Wednesday, April 22, 2009
One of the small perks of my blogging -- mainly related to Surgeonsblog -- has been the occasional request to review a book, sent in hopes that I'd mention it on my blog. I'm reading one of those now, and one chapter struck a chord.
For now, and maybe forever, I'm not going to mention the name of the book, because at the moment I'm not sure I'd give it a favorable review. It's written by a surgeon, and its theme is spirituality in surgery; but to me much of what he sees as evidence of a higher power is unconvincing -- even more so in that he states clearly at the outset that he's burdened with OCD, a characteristic of which, by my reckoning, is believing in causal connections where none exist. Still, I liked this story:
In brief, the author had had a young patient die of cancer, and in the final days, he (the surgeon) had canceled a family vacation to be with the young man -- that feeling of indispensability that many of us surgeons have had, only to find out how wrong we were... It seems the author also had a bad back, often wearing a brace while operating (me, too!) Some time after the death, the surgeon had a particularly sudden and incapacitating episode of back pain. By coincidence (?), a friend of his, a Native American (Navajo, as I recall without picking up the book to look), happened by his house as he lay immobile on the floor. The friend took a look and left, saying he'd be back with help.
The help, it turns out, was a medicine man, who insisted on gathering the surgeon's entire family in the living room to share in a ritual (small kids, past bedtime.) Lighting a fire in the fireplace, chanting, doing stuff with the smoke and feathers, he announced that there was a young man whose spirit was angry at the doctor for refusing to let him go, to let him get to the spirit world. It struck the surgeon hard, and he knew immediately who it was; he began to sweat and to sob, freaking out his kids, during which time he eventually began to notice his pain was ebbing...
I've made it pretty clear: I'm not much on religion. But I think the need for spirituality is universal, and stories like this appeal to me greatly. I can go only so far to "explain." Maybe the friend knew of the doc's sadness over the loss of the patient, and mentioned it to the medicine man. Without doubt, many kinds of pain syndromes are affected by psychic stress...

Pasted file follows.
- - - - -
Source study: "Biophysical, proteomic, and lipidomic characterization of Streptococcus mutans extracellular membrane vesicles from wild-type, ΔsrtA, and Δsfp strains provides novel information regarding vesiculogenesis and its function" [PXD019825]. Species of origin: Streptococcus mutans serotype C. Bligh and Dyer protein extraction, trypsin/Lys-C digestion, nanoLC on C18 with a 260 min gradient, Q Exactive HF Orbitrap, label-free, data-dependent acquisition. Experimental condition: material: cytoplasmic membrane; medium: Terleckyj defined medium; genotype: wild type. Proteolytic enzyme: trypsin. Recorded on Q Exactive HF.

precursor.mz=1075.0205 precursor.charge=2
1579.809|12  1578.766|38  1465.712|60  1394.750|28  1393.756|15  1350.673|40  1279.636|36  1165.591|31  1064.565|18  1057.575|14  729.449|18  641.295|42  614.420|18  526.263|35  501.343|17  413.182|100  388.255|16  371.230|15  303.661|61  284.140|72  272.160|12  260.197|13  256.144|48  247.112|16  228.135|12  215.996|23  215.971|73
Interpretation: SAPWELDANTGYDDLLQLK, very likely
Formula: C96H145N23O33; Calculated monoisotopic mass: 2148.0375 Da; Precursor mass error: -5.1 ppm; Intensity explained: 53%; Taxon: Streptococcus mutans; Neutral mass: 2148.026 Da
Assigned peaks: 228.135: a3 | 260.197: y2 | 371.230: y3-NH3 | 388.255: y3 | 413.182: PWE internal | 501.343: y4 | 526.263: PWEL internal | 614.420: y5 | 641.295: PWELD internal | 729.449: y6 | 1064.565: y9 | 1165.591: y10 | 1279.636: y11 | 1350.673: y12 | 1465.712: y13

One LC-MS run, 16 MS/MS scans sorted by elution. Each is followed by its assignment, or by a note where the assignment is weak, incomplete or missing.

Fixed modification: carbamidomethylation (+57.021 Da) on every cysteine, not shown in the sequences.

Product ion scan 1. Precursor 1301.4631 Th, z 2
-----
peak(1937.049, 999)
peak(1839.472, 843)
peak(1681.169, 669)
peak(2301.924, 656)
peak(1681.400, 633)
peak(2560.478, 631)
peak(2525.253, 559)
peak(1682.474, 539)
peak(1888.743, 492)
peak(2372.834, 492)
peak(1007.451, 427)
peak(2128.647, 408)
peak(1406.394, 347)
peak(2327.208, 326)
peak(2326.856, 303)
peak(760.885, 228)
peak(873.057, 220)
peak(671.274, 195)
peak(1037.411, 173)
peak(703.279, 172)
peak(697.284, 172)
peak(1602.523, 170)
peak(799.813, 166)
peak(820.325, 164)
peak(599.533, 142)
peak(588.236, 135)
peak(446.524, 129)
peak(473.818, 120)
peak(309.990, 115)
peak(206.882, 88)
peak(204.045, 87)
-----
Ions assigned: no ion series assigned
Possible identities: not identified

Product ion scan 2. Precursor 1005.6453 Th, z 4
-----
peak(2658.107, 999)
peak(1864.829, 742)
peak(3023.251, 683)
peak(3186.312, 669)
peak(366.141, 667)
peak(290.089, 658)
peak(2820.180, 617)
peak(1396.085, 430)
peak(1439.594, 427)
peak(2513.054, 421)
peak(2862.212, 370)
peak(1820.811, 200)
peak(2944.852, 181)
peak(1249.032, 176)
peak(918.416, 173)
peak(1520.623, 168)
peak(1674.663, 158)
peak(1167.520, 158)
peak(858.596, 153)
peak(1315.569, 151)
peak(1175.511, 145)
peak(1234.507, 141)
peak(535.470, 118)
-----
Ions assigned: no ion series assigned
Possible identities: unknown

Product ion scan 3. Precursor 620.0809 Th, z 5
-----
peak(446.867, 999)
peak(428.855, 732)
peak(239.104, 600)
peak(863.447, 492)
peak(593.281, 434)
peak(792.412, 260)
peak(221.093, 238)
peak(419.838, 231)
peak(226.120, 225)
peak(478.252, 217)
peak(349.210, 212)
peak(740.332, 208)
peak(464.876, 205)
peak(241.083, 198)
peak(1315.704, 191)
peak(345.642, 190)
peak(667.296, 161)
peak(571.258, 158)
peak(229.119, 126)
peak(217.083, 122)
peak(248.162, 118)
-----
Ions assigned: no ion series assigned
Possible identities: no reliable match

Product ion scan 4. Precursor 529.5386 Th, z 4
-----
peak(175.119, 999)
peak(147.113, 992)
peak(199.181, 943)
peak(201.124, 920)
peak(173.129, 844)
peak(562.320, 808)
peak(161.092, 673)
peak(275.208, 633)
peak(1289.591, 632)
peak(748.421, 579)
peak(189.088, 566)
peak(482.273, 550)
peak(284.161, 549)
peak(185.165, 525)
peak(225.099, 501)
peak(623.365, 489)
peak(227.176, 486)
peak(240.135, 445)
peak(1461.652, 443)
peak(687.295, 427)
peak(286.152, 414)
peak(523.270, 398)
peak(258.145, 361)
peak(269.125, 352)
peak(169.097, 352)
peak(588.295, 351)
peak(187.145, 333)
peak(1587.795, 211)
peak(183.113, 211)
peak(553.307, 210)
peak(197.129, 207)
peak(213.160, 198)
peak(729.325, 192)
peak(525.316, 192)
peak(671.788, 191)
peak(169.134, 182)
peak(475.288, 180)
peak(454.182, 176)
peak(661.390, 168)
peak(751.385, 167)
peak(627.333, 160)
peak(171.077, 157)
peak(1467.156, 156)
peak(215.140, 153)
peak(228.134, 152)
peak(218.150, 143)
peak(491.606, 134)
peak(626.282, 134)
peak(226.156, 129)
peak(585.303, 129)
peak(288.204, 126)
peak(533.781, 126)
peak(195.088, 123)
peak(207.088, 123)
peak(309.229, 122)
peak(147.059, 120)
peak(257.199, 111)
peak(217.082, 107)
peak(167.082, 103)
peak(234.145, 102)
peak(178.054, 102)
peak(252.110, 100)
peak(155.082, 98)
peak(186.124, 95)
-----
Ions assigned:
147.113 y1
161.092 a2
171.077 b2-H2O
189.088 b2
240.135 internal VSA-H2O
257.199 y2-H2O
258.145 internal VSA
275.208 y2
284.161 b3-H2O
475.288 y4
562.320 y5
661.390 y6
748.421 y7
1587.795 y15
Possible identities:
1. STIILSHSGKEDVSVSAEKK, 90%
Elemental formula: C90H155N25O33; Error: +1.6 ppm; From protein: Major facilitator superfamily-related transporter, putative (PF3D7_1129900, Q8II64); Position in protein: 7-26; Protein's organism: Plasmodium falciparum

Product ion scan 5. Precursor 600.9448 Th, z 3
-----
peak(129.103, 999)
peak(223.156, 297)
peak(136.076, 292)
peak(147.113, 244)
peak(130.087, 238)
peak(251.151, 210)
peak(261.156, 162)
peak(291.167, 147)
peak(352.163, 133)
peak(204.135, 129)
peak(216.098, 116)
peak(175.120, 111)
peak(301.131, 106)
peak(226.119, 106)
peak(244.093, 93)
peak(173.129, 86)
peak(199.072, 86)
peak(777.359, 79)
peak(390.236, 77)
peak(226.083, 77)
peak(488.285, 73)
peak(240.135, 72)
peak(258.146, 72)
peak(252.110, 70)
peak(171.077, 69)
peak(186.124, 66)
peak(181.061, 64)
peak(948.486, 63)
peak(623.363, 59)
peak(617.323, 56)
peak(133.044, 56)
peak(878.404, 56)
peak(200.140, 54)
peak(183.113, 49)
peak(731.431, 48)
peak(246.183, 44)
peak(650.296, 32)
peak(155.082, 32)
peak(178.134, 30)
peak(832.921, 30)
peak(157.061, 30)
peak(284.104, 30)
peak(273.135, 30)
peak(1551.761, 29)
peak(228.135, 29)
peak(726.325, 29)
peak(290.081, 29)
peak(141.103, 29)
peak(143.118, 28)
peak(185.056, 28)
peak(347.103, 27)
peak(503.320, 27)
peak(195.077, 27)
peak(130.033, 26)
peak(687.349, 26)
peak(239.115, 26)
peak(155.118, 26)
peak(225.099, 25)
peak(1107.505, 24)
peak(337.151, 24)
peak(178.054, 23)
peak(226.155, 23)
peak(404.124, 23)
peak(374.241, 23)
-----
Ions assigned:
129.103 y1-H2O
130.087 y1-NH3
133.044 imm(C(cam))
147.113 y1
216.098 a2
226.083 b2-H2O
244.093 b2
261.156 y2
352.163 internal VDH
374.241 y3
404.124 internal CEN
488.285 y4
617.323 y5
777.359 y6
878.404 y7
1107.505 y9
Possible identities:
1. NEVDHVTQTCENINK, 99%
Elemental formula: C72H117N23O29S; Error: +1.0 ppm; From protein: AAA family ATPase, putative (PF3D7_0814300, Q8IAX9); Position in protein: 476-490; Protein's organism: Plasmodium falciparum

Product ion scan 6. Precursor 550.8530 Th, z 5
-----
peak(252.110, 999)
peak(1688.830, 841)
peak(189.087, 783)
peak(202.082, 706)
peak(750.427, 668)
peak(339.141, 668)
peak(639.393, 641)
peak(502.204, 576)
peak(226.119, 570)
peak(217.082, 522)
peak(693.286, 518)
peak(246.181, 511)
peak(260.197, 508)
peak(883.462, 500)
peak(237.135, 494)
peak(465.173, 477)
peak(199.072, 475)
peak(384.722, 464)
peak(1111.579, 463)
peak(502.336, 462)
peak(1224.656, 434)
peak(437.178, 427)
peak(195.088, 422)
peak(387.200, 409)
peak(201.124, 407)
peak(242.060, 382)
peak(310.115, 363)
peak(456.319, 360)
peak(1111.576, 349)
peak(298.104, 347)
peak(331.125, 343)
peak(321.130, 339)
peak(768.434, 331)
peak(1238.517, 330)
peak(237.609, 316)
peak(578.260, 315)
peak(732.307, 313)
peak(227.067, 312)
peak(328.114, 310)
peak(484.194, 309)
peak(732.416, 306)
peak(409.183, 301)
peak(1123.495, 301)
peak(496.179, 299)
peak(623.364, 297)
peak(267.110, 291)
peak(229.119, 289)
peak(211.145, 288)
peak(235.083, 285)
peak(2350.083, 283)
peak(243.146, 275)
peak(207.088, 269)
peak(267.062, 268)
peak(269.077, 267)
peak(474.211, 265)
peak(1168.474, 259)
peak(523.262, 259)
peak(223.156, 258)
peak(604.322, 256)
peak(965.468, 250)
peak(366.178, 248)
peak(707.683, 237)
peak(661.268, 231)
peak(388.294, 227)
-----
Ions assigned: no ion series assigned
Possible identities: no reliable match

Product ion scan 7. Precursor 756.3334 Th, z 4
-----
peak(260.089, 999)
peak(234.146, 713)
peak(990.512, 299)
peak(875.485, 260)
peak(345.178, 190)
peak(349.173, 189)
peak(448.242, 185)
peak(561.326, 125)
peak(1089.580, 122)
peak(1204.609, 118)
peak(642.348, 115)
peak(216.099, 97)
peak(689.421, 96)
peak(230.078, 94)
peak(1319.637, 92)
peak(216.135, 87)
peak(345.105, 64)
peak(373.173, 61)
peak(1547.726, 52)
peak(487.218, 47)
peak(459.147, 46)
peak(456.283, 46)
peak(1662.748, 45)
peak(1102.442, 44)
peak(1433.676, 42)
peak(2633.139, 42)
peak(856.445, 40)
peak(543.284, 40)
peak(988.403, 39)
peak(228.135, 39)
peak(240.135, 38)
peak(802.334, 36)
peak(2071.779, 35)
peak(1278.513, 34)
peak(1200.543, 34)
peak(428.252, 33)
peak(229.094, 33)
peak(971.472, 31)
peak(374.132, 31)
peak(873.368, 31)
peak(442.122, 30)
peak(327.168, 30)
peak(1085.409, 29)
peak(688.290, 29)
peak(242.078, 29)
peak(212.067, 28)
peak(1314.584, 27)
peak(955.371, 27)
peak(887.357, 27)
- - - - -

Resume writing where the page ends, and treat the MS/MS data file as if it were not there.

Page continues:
When I was in Vietnam, concerned mostly about the world that was within three feet or so, a friend sent me a book, "Remember, Be Here Now," by Ram Dass. I could go on at length: at the time it affected me greatly. Suffice it to say that only about one third of the book is comprehensible, and much of that is devoted to Ram Dass' (formerly Richard Alpert, colleague at Harvard of Timothy Leary) experiences with his guru-to-be, Baba Ji, in India. Heady stuff. If the events are true (one might well question the memories of a life-tripper; but a friend from college, who seems a pretty earth-bound sort, tells me he read the same book and was so impressed he went to India to study with Baba Ji, and witnessed similar things) it speaks of mental powers way beyond the norm. Mind reading, would be a mild way to put it. Great stories. In Vietnam, where life was often nasty and scary, viewed through the other end of the telescope, opening the book was like entering a cool room on a hot day. A reminder -- a hope, at least -- that there was something more out there; maybe, eventually, available to us all.
A favorite phrase around our house is "How was the cookie?" Too long a story to tell you why.